I got TWENTY-TWO responses - the only other Friday Confession that has elicited so many comments was Cindy's guest question about using the seam ripper. So, thank you SO much to Lois K, Patsijean, Mamafitz, Eword10, Summerset, Linda, Julie, Becky, Cindy, Shannon, Alison, Debbie, Karima, Gwen, Mary, Faye, Aminat, Tamara, Carla F, Claire S, Shannon AND Elaina for "talking back" to my confession! (Phew!)
First of all, many people pointed out that the answer depends on whether we’re talking about a sewing machine seam or a serged seam. So, let’s deal with sewing machine seams first.
Of the 22 people who responded, only 2 people responded that they really don’t have a system, and just trim their threads whenever they feel like it.
Fifteen (almost three-quarters) consistently trim the threads of each seam as soon as that seam is completed. The “whys” that these folks gave can be divided into three categories. Two people explain this habit as a legacy from their junior high school home ec teachers (see all you teachers out there – you DO make a difference!) Three people pointed out potential problems with leaving hanging threads to a final step, such as having those threads get caught up in the machine’s feed dogs and/or not being able to find them all at the end. And 9 people (add me to this category to make it 10) basically said it was a personality thing – it would drive them crazy, too OCD, Virgo, etc.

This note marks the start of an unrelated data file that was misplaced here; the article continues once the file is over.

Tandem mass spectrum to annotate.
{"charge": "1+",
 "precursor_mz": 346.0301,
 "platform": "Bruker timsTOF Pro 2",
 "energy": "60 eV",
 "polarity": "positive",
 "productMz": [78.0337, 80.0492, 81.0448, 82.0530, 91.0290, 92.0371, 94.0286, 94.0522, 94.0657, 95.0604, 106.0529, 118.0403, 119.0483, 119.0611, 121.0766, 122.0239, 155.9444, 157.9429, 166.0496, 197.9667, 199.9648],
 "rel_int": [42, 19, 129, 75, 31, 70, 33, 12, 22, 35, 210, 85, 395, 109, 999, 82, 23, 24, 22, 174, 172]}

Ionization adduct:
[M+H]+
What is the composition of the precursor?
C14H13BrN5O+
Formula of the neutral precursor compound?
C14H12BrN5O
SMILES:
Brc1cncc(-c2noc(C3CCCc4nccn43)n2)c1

The remaining five people don’t trim after sewing each seam, but do have some kind of system for deciding when to trim. Tamara trims when the threads start becoming a nuisance. For Shannon Hillinger, it depends on how “important” the garment is – a fancy dress or gift for someone else gets a more consistent trim-every-seam-as-you-go treatment than some weekend-lounge-around-the-house t-shirt or shorts. Julie and Mary use an assembly-line (or chain piecing) approach to sewing that involves sewing many seams in one continuous stream and postponing trimming until the sewn pieces need to be cut apart, ironed and cross-seams sewn. Julie learned about this technique to save time from the Palmer/Pletsch book, Painless Sewing. Linda also thinks in terms of time management during her sewing, and she does all her trimming at once, at the end of the project.